The right of equal suffrage among the States is another exceptionable part of the Confederation<>. Every idea of proportion and every rule of fair representation conspire to condemn a principle, which gives to Rhode Island an equal weight in the scale of power with Massachusetts, or Connecticut, or New York; and to Deleware an equal voice in the national deliberations with Pennsylvania, or Virginia, or North Carolina. Its operation contradicts the fundamental maxim of republican government, which requires that the sense of the majority should prevail. Sophistry may reply, that sovereigns are equal, and that a majority of the votes of the States will be a majority of confederated America. But this kind of logical legerdemain will never counteract the plain suggestions of justice and common-sense. It may happen that this majority of States is a small minority of the people of America; and two thirds of the people of America could not long be persuaded, upon the credit of artificial distinctions and syllogistic subtleties, to submit their interests to the management and disposal of one third. The larger States would after a while revolt from the idea of receiving the law from the smaller. To acquiesce in such a privation of their due importance in the political scale, would be not merely to be insensible to the love of power, but even to sacrifice the desire of equality. It is neither rational to expect the first, nor just to require the last. The smaller States, considering how peculiarly their safety and welfare depend on union, ought readily to renounce a pretension which, if not relinquished, would prove fatal to its duration.

James Madison, perhaps the most influential individual delegate to Philadelphia, never abandoned this principle either, writing in Federalist 10:

If a faction consists of less than a majority, relief is supplied by the republican principle, which enables the majority to defeat its sinister views by regular vote.

Madison wasn’t using the word “sinister” because he was able to subjectively judge the minority views being espoused in his hypothetical. He was using the word “sinister” because minority rule is by its own terms sinister. Madison would have considered a document that thwarted majoritarian rule a significant failure.

As would the lesser-known but prolific Dr. James Wilson, a Madison ally with an under-recognized influence on the Philadelphia convention. Remarking on the method of selecting presidential electors, Wilson expressed his concern (as reflected through Madison’s notes) that:

If equality in the 2dbranch was an error that time would correct, he should be less anxious to exclude it being sensible that perfection was unattainable in any plan; but being a fundamental and a perpetual error, it ought by all means to be avoided. A vice in the Representation, like an error in the first concoction, must be followed by disease, convulsions, and finally death itself. The justice of the general principle of proportional representation has not in argument at least been yet contradicted.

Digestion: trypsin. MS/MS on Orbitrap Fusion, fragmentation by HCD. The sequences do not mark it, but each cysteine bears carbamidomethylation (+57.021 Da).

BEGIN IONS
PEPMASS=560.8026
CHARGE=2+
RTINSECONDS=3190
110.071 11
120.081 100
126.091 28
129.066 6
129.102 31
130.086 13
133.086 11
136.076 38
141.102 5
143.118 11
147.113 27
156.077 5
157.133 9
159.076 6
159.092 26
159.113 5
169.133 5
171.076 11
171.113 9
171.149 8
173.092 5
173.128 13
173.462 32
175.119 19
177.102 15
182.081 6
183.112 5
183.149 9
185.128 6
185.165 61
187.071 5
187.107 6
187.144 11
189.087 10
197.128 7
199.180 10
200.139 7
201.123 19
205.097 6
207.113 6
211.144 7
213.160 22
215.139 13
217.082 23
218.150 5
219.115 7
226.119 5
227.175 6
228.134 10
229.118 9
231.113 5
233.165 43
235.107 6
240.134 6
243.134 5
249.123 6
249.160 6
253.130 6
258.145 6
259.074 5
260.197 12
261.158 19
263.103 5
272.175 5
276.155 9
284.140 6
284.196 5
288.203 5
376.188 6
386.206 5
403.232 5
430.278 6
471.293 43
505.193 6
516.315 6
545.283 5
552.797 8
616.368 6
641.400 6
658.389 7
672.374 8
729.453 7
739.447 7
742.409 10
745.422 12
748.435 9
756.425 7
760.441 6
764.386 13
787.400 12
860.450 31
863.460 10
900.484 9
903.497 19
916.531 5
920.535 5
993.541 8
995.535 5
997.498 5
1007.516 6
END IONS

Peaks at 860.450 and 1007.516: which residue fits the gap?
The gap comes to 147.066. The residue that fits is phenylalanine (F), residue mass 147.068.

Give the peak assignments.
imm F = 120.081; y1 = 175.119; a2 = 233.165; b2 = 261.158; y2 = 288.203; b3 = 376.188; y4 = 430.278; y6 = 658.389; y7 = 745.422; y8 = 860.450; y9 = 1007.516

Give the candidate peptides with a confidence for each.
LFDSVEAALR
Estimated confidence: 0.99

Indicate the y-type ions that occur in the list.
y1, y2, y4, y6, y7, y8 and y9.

Though there are others, these three examples should suffice. Lee isn’t proposing to preserve constitutional principles-he’s proposing to dismember the fundamental principle that governs both democracies and “constitutional republics”-majority rule. In particular, he intends to normalize electoral apartheid. Republican rule will no longer subject itself to the majority will of the people, but to a racially-aligned electoral college<> and Senate, while the Republican gerrymandering machine again carves up the House.

Lee has no interest in good government, and never has. In fact, if Lee did have any actual interest in protecting constitutional norms, he might consider this prescient observation by the “simple cobbler from Connecticut,” Roger Sherman, when the Philadelphia convention turned to discussing the mode of appointing judges:

Mr. SHERMAN, was clearly for an election by the Senate. It would be composed of men nearly equal to the Executive, and would of course have on the whole more wisdom. They would bring into their deliberations a more diffusive knowledge of characters. It would be less easy for candidates to intrigue with them, than with the Executive Magistrate. For these reasons he thought there would be a better security for a proper choice in the Senate than in the Executive.
Madison’s Notes on the Philadelphia Convention, July 18, 1787

It’s a good thing Roger Sherman never met Donald Trump and Mike Lee. If he had, he probably would have scrapped the whole thing and just taken his chances with old King George.